The Interventions

When group therapists feel the need to direct the attention of the group, they have a choice of only four directions in which to go. They can either incorporate all four directions, a combination of three directions, or utilize one direction as the intervention of choice. These four directions are as follows:

1. Draw the attention to the member making a comment.

2. Focus on the person responding to the comment.

3. Elicit the responses of another member of the group to the comment.

4. Involve the group as a whole in examining their feelings about the comment.

These four interventions are accomplished with therapist-posed questions. It is essential when such an intervention is used, that the group has been educated to the fact that the therapist will never use rhetorical questions. Most people in our society have been accultur-ated to expect that many questions are really commands. "Why did you do that?" often can be interpreted as "You should not do that." The therapist must emphasize repeatedly that his or her questions are real questions, aimed at exploring "reasons for behavior."

In this case, in order to protect the new patient, my interventions were meant to direct the group in only three of the four directions for the entire session:

1. Toward a group member subjected to an attack.

2. Toward another group member.

3. Toward the group as a whole.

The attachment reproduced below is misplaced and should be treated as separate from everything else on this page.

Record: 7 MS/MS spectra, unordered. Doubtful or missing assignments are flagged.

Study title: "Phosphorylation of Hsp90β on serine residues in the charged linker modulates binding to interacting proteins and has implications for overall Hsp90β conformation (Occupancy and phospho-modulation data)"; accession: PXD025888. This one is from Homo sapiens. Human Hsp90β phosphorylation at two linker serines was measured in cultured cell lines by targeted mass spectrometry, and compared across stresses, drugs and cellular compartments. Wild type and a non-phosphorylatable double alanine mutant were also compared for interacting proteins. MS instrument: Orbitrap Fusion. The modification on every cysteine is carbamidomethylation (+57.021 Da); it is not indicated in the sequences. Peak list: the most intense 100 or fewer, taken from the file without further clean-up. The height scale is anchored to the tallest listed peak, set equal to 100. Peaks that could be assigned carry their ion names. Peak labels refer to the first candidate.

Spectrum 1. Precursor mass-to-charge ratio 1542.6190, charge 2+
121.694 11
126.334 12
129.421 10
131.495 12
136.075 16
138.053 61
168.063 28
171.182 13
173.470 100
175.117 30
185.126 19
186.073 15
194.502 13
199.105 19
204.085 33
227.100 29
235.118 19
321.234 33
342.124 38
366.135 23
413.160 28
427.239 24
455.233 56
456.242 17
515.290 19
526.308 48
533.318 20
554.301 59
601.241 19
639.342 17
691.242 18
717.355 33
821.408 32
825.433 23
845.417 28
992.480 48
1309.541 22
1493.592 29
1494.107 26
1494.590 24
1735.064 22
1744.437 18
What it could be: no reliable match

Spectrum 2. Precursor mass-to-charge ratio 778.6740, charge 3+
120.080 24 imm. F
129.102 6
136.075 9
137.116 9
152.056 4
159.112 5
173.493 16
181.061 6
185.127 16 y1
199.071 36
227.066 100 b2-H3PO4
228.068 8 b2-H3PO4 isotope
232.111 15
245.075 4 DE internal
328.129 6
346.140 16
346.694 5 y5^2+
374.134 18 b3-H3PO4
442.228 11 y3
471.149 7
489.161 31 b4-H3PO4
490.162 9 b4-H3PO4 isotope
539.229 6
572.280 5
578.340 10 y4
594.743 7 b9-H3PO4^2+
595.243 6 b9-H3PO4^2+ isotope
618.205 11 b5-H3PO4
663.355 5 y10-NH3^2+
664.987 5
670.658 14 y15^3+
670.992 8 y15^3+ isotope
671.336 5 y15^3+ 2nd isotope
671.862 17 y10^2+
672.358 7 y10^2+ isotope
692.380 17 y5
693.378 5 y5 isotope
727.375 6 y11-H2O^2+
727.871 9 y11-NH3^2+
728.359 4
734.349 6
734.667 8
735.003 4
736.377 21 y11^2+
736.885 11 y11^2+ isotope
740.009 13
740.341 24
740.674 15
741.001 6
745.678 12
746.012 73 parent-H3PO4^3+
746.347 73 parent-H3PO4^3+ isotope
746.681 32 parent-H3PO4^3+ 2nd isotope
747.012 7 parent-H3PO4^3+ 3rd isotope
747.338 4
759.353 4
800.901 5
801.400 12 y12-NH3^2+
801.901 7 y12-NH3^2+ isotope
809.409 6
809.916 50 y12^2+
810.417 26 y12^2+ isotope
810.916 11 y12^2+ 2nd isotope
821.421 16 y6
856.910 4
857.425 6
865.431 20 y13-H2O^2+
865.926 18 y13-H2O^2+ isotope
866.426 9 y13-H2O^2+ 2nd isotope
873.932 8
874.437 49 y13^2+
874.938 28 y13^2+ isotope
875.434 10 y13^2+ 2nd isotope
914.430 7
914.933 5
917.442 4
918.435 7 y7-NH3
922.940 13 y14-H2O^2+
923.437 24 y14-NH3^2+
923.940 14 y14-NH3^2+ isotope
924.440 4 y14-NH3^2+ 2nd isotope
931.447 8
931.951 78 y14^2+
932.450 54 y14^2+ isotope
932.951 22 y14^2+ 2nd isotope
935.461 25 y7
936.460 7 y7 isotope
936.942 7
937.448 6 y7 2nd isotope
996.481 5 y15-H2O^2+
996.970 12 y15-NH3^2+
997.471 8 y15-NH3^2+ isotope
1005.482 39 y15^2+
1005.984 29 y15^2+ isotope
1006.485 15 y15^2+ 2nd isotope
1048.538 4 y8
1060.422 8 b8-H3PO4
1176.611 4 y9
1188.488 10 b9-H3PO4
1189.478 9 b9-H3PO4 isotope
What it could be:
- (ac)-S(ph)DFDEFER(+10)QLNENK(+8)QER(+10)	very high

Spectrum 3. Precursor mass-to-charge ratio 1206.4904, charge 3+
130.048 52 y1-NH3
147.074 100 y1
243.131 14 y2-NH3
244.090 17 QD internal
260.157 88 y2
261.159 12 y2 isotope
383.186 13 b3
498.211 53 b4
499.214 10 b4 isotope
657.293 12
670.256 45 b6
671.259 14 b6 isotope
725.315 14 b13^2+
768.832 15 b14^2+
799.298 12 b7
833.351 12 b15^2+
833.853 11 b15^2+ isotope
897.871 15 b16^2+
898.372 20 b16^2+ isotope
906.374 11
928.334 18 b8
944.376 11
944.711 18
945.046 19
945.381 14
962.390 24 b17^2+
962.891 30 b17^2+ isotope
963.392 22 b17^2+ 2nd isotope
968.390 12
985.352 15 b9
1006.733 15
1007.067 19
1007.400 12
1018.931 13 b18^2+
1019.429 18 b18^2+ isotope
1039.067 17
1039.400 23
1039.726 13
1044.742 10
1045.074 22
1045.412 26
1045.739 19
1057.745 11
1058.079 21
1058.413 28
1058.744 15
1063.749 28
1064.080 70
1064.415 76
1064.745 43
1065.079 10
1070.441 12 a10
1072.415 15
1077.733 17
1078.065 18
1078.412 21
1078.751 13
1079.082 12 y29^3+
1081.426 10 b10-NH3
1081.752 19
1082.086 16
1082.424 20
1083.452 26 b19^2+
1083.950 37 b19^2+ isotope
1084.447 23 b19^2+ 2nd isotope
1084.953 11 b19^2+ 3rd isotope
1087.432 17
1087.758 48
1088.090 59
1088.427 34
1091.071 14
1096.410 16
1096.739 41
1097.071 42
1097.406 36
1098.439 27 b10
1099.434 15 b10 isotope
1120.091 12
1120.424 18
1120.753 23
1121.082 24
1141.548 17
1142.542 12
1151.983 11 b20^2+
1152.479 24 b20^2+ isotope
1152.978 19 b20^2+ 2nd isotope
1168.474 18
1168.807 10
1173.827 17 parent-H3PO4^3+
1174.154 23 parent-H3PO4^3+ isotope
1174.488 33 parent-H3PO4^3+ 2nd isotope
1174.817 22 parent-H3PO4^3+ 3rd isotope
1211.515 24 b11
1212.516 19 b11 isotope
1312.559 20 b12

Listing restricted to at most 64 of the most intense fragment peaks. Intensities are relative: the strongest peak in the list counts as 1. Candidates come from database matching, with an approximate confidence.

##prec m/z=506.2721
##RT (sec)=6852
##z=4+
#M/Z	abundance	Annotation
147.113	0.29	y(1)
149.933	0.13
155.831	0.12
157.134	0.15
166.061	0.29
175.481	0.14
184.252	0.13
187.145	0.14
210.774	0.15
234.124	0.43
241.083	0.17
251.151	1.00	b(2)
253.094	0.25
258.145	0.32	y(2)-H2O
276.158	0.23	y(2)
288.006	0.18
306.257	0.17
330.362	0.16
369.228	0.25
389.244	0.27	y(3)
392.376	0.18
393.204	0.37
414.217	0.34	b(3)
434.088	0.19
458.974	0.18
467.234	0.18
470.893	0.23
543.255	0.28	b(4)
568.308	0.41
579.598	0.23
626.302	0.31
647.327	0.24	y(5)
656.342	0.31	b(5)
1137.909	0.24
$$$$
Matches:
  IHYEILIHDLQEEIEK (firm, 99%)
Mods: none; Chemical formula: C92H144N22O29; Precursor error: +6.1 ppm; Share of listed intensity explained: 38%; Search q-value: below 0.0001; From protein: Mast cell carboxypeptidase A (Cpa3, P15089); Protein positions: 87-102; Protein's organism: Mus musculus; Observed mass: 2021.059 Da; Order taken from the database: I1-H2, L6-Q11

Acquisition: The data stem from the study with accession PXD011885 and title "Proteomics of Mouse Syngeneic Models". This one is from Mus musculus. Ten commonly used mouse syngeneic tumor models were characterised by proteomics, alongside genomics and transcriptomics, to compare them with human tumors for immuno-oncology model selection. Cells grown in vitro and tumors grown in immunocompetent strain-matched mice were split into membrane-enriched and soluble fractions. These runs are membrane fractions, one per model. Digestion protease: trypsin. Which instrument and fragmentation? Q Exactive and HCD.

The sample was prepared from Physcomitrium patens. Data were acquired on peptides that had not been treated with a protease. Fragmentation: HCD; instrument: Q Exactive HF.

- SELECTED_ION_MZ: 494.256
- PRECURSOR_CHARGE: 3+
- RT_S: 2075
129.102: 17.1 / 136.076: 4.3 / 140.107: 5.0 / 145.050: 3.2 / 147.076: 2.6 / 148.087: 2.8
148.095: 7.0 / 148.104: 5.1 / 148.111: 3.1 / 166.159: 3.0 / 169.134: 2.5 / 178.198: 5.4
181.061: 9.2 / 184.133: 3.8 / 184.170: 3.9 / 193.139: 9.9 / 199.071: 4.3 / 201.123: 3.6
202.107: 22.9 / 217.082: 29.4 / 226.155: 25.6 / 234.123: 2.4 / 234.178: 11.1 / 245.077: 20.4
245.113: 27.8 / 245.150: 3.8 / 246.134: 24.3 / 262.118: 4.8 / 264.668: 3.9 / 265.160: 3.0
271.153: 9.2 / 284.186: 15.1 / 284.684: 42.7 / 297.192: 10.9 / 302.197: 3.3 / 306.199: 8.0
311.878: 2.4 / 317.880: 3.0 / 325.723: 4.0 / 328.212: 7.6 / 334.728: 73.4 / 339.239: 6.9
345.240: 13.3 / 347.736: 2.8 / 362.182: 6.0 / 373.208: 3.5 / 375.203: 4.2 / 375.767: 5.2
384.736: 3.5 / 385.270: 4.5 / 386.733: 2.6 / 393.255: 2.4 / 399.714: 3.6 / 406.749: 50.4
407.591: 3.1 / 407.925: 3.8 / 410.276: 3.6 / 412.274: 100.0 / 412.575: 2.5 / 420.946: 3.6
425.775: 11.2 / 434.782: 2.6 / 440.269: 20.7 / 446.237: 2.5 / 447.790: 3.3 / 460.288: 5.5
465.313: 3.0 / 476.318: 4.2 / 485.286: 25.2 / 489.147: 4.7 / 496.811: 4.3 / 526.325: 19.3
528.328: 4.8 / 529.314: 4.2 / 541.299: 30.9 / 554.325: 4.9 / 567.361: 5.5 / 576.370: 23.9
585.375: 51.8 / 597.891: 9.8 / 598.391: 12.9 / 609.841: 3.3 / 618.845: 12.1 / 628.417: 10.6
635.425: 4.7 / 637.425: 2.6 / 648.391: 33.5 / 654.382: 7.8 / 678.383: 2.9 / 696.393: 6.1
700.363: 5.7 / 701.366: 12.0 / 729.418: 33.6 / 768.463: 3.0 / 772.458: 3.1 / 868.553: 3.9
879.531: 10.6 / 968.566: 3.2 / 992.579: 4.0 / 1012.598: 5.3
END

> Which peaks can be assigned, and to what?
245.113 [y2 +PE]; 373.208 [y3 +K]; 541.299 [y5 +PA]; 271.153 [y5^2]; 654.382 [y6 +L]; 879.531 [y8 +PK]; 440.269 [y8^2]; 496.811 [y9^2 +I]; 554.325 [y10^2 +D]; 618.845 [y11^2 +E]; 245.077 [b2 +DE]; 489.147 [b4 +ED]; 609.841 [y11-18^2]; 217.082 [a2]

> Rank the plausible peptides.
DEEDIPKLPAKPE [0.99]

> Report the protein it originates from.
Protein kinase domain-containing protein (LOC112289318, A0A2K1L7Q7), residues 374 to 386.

When the target of an attack retaliated against the attacker, I turned the attention to the retaliator by asking, "If someone had used the words that you used to retaliate, what effect would it have had on you?" This question must be asked very carefully, because in spite of careful preparation for the meaning of questions, it is easy for the patient to experience the question as reproof thus the patient experiences a narcissistic injury. The patient's established trusting relationship with the therapist and the therapist's tone of voice forestalled that misinterpretation. That allowed the therapist to proceed to: "What do you think your purpose was?" and "How would the rest of you have experienced that remark?" This again has completely removed the focus from the new patient.

In directing or eliciting a response from a group member toward the victim of an attack, I used questions like, "How did that make you feel?" If I had wanted to direct attention toward the attacker, I could have asked if producing that emotion was his or her goal, but in this case, since I wanted to direct away from the attacker, I would follow this with, "When have you felt a feeling like this before?" From there it was easy to go to "How have you handled situations like this in the past?" which has completely removed the focus from the new patient. After that, I was able to involve other patients with questions like, "You have talked of similar experiences, how does the one just described compare to yours?" By this point, the group had once more been directed away from the attacker.

Finally, to direct the spotlight onto the group as a whole, I would ask such questions as: "What seems to be happening here?" and "How do you feel about it?" Gradually, as the center of attention was kept away from the deeply troubled patient, he could calm down somewhat. I needed only a brief session with him following the group to satisfy myself that he was sufficiently composed to return home safely. In a subsequent discussion with his individual therapist, it was decided that this kind of group experience was too dangerous for this patient, and no effort would be made to encourage him to return.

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